Sunday, March 27, 2005


Rhinos On The Rhine

The San Francisco Chronicle reviews Glynis Ridley's Clara's Grand Tour: Travels With a Rhinoceros in Eighteenth-Century Europe:

[Clara was] a gentle, endearing, 3-ton Indian rhinoceros, who was as famous in her day as any artist, actor or head of state, and whose two-decade journey through villages, cities and royal courts sparked theological debates; revised the era's assumptions about "natural philosophy" (i.e., science); thrilled untold thousands; and made the fortune of one very enterprising young man.... From the engineering and construction of the unique horse-drawn coach that carried Clara thousands of miles throughout Europe, to the intricacies of how Van der Meer went about not only ingeniously marketing Clara but growing wealthy from his orchestrated display of her as the first rhino on European soil in centuries, the book paints a vivid picture of a time when increasing numbers of citizens, from every class, seemed avid for knowledge and novelty.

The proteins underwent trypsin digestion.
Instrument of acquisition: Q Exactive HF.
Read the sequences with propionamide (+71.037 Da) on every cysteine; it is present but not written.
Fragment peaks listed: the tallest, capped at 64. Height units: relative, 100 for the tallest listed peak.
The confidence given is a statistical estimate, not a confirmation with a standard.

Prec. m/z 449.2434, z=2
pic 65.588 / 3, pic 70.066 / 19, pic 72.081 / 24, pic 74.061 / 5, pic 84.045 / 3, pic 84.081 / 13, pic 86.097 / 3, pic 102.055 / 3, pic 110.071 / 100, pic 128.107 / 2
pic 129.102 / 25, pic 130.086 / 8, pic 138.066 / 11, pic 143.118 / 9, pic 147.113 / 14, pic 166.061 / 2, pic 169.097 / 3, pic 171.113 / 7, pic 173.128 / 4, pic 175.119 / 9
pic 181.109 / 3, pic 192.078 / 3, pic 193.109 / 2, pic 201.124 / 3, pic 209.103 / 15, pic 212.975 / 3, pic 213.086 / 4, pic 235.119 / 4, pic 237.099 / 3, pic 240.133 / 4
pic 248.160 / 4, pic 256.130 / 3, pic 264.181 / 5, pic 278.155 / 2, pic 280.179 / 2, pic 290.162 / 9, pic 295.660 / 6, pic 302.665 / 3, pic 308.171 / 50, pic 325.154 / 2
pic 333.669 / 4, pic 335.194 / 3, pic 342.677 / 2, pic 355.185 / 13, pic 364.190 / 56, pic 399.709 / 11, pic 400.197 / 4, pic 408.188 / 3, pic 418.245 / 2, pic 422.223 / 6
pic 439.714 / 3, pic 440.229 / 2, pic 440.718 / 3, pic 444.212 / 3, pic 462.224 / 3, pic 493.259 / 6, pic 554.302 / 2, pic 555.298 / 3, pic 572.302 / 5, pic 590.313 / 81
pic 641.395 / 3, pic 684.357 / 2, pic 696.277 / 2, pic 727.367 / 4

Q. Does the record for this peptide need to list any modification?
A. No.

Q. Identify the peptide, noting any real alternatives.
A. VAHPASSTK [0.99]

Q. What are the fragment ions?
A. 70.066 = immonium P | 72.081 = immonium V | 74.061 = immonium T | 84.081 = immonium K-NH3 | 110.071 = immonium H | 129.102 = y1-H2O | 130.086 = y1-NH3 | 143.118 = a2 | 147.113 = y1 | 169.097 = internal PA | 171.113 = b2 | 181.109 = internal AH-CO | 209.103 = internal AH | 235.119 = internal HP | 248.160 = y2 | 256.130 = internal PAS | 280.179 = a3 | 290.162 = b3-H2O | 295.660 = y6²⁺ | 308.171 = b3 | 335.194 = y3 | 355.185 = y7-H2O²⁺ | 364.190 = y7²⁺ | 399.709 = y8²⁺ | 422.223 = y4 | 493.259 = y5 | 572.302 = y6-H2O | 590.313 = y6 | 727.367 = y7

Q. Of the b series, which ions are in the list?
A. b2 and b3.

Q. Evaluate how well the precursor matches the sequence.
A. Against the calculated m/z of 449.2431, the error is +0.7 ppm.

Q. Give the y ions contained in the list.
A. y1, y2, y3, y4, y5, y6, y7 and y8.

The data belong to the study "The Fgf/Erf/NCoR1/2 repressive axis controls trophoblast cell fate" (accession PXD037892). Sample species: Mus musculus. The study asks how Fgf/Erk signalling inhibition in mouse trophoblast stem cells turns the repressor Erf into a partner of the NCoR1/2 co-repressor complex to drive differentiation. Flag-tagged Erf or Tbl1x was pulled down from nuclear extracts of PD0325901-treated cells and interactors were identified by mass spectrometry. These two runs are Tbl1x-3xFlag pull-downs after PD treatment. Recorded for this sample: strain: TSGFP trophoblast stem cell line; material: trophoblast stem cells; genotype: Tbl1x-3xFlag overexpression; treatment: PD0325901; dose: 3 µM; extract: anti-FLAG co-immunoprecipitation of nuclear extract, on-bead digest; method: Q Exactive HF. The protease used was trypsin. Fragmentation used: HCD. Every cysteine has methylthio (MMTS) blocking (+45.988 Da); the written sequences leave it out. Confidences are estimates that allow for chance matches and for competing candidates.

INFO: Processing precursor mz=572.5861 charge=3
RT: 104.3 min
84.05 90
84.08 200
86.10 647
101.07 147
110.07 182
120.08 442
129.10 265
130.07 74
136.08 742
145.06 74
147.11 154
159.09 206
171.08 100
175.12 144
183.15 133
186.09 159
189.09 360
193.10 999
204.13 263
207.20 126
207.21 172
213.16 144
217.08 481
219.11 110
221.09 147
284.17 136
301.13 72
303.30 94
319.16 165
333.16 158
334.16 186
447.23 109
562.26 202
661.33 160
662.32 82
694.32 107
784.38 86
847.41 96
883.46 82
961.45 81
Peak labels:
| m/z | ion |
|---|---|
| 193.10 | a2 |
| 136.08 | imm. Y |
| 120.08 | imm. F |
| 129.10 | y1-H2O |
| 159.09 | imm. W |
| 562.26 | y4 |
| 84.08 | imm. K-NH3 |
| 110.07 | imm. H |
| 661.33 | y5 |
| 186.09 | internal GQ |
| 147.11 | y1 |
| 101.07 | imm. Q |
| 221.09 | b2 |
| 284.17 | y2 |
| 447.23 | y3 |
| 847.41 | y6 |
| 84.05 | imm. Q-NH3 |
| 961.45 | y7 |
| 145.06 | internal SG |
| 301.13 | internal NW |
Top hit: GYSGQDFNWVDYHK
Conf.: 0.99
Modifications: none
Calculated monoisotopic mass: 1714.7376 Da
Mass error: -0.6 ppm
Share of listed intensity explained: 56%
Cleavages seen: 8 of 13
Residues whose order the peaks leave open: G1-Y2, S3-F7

This sounds like catnip for history freaks. And yet -- even though it's only been out for two weeks -- I see that it's already on sixty percent discount. As Tom Wolfe can tell you, that is not a good sign. It really is disheartening, given the power of advance reviews and of what publishers decide to promote or allow to wither, the way that the fate of books seems more or less determined before they even reach bookstores.

A google search turns up very few reviews indeed of Clara's Grand Tour, and this sounds like a book that deserves much better. I can only hope that, even though it's already "old" -- you know, it's been out for two weeks and all -- that other reviewers start turning some attention Ridley's way.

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